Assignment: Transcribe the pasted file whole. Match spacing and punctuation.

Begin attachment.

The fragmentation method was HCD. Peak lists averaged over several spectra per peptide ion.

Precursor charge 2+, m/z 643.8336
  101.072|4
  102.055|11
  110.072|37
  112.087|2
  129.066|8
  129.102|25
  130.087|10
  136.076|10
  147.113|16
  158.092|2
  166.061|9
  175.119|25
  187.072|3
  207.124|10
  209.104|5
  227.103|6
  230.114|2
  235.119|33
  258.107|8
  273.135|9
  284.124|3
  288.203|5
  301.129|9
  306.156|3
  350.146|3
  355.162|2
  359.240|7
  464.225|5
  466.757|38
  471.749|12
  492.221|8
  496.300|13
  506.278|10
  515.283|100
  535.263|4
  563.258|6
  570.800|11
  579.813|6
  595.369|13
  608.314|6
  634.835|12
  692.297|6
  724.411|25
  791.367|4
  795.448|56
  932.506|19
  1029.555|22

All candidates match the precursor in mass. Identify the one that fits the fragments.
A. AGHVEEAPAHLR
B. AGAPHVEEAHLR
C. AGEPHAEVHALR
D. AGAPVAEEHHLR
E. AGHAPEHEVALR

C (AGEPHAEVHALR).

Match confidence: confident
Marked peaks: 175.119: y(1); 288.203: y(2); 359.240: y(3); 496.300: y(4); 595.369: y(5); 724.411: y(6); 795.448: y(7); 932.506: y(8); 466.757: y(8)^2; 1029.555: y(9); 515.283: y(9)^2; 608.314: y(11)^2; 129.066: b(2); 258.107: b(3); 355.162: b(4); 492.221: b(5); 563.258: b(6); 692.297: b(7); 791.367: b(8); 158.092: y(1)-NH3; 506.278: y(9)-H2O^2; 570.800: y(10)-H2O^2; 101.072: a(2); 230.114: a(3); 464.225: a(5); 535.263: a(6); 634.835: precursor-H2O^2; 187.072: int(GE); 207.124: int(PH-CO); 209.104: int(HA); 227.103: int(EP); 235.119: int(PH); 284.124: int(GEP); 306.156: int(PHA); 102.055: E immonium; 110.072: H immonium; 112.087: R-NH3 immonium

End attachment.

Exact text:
The fragmentation method was HCD. Peak lists averaged over several spectra per peptide ion.

Precursor charge 2+, m/z 643.8336
  101.072|4
  102.055|11
  110.072|37
  112.087|2
  129.066|8
  129.102|25
  130.087|10
  136.076|10
  147.113|16
  158.092|2
  166.061|9
  175.119|25
  187.072|3
  207.124|10
  209.104|5
  227.103|6
  230.114|2
  235.119|33
  258.107|8
  273.135|9
  284.124|3
  288.203|5
  301.129|9
  306.156|3
  350.146|3
  355.162|2
  359.240|7
  464.225|5
  466.757|38
  471.749|12
  492.221|8
  496.300|13
  506.278|10
  515.283|100
  535.263|4
  563.258|6
  570.800|11
  579.813|6
  595.369|13
  608.314|6
  634.835|12
  692.297|6
  724.411|25
  791.367|4
  795.448|56
  932.506|19
  1029.555|22

All candidates match the precursor in mass. Identify the one that fits the fragments.
A. AGHVEEAPAHLR
B. AGAPHVEEAHLR
C. AGEPHAEVHALR
D. AGAPVAEEHHLR
E. AGHAPEHEVALR

C (AGEPHAEVHALR).

Match confidence: confident
Marked peaks: 175.119: y(1); 288.203: y(2); 359.240: y(3); 496.300: y(4); 595.369: y(5); 724.411: y(6); 795.448: y(7); 932.506: y(8); 466.757: y(8)^2; 1029.555: y(9); 515.283: y(9)^2; 608.314: y(11)^2; 129.066: b(2); 258.107: b(3); 355.162: b(4); 492.221: b(5); 563.258: b(6); 692.297: b(7); 791.367: b(8); 158.092: y(1)-NH3; 506.278: y(9)-H2O^2; 570.800: y(10)-H2O^2; 101.072: a(2); 230.114: a(3); 464.225: a(5); 535.263: a(6); 634.835: precursor-H2O^2; 187.072: int(GE); 207.124: int(PH-CO); 209.104: int(HA); 227.103: int(EP); 235.119: int(PH); 284.124: int(GEP); 306.156: int(PHA); 102.055: E immonium; 110.072: H immonium; 112.087: R-NH3 immonium